Foreign aid emerges as policy difference in Aust election campaign | Asia Pacific

Foreign aid emerges as policy difference in Aust election campaign

Foreign aid emerges as policy difference in Aust election campaign

Updated 8 August 2013, 13:15 AEST

The distribution of foreign aid is emerging as a point of difference between the parties contesting next month's election in Australia.

Aid for trade will form the cornerstone of the Opposition Coalition's policy according to Julie Bishop who hopes to be Australia's next Foreign Minister.

Ms Bishop debated the incumbent, Bob Carr in the first major debate of the campaign.

Presenter: Karon Snowdon

Speaker: Julie Bishop, Opposition Foreign Affairs spokeswoman, Senator Bob Carr, Australia's Foreign Minister

SNOWDON: Foreign Minister Bob Carr and his Opposition counterpart Julie Bishop have gone head to head at a sold out event hosted by the Lowy Institute of International Affairs in Sydney.
Julie Bishop highlighted her different approach to foreign aid.
BISHOP: We will make aid for trade a cornerstone of our aid policy. We will put in place benchmarks, performance benchmarks against which our aid budget, our aid spending will be judged to ensure that we have the most efficient and the most effective use of our aid budget and the best value for money not only for our taxpayers but for the recipients.
SNOWDON:  Ms Bishop said a Coalition government would promote sustainable economic growth rather than,  in her words, aid handouts.
Bob Carr took that policy focus to task.
CARR: You've got to be careful about linking aid to trade. When we say we'll wipe out malaria in the Solomon Islands by 2020, it's got nothing to do with trade, it's got everything to do with rescuing people from a devastated life. It's Australia doing the right thing because we're a decent country with decent values and our behaviour overseas reflects that character. 
SNOWDON: Minister Bob Carr added Labor's support for Palestine and family planning in developing countries as other points of difference.
The Coalition's foreign policy focus will be an economic one with the Department of Foreign Affairs and Trade assuming a more prominent role.
BISHOP: Foreign policy will be trade policy, trade policy will be foreign policy.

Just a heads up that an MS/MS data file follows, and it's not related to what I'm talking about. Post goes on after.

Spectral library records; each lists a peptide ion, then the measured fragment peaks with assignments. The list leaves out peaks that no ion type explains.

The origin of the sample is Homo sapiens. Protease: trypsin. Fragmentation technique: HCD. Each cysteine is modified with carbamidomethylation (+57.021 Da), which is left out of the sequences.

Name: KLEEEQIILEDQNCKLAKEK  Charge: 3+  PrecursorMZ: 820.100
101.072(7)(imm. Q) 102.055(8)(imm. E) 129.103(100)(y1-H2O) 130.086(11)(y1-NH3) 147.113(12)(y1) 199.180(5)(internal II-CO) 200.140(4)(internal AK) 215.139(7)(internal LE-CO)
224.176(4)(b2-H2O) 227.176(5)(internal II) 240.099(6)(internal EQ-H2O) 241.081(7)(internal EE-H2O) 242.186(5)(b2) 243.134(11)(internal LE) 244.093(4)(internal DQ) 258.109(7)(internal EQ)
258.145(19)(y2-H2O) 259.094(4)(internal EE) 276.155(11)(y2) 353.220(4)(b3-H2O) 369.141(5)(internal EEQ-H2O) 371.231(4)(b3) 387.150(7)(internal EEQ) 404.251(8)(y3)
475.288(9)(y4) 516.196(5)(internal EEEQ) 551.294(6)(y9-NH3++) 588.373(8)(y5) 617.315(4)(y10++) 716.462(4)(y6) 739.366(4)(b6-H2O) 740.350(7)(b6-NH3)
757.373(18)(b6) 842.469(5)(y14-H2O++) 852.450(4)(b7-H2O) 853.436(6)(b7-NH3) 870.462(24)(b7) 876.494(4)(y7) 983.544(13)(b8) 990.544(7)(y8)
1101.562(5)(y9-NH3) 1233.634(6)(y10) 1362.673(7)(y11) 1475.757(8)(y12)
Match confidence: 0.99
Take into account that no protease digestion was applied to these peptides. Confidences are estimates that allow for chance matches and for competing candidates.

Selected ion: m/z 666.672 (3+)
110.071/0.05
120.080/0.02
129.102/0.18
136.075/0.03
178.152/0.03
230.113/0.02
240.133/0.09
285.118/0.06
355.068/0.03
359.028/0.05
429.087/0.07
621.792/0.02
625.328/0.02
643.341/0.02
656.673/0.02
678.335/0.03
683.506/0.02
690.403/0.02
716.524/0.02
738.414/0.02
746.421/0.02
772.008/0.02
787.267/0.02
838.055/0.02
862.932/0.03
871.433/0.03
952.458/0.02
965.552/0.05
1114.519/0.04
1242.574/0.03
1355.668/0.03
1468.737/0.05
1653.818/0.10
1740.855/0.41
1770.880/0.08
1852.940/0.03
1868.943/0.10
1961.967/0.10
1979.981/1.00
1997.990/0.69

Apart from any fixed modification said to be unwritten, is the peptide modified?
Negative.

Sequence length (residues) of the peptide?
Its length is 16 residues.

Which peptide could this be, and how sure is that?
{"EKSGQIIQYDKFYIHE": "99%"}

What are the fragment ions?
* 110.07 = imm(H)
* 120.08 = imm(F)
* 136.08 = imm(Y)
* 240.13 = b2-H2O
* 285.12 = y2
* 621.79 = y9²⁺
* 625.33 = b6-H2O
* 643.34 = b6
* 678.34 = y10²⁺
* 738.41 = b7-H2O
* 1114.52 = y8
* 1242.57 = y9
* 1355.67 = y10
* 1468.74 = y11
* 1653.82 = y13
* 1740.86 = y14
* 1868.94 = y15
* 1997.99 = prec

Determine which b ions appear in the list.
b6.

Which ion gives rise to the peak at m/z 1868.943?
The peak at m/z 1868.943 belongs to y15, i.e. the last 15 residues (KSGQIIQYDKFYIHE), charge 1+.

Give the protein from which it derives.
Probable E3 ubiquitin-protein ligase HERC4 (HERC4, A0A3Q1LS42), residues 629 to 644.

SNOWDON:  If the Coalition wins the September 7 election, a first order priority will be free trade agreements with China, India, South Korea and Japan.
For both sides of politics the US Alliance remains the the most important strategic one.
And the Pacific is high on Julie Bishop's agenda.
BISHOP:  I want us to be the partner of choice for countries in the Pacific, with Fiji we will commence the process of re-establishing the relationship with our wonderful friends, the people of Fiji. 
CARR:  Well we are the partner of choice because every nation in the Pacific apart from Fiji voted for us in that UN Security Council ballot, and because they look to Australia.
SNOWDON: Deepening relations with ASEAN and the importance of Indonesia were emphasised by both debaters.
China is a constant for foreign policy pundits as well as ministers and ministers in waiting.
The Coalition believes China's rise will be peaceful and bound by growing economic and trade ties, including with the United States.
Bob Carr says the best approach to settle territorial tensions will be through an agreement for the sharing of resources in the areas under dispute.
It's the approach favoured by China which has multiple conflicting maritime claims with Japan and much of South East Asia 
Mr Carr described the disputes as intractable and a threat to the region's peace and well being.
CARR:  Australia should be saying quietly there is merit in setting aside the dispute over sovereignty and striking an agreement to develop the resources in dispute and to split the proceeds. I think a great deal of the region will depend on whether China develops as a nation educated about the rest of the world and quietly confident in its own judgements and working with multilateral institutions....or whether China becomes insular and even paranoid and therefore over assertive. And we've got an interest in continuing and deepening our engagement with China to achieve to the extent we can influence it, a happier outcome. 
SNOWDON: A debate on Australia's foreign policy wouldn't be complete in the current political climate without the topic of asylum seekers.
BISHOP: This is Labor's greatest policy failing and it is a fact that for Labor to demand of PNG and Nauru that they permanently resettle the asylum seekers, then that will cause massive challenges in the Pacific. I do not believe that Labor have even thought through the impact of this policy. 
CARR: Of course Tony Abbott says he won't change the policy. Tony Abbott has said the agreement with PNG stays in place. And two other corrections, PNG and Nauru have opted to be part of the regional resettlement arrangement.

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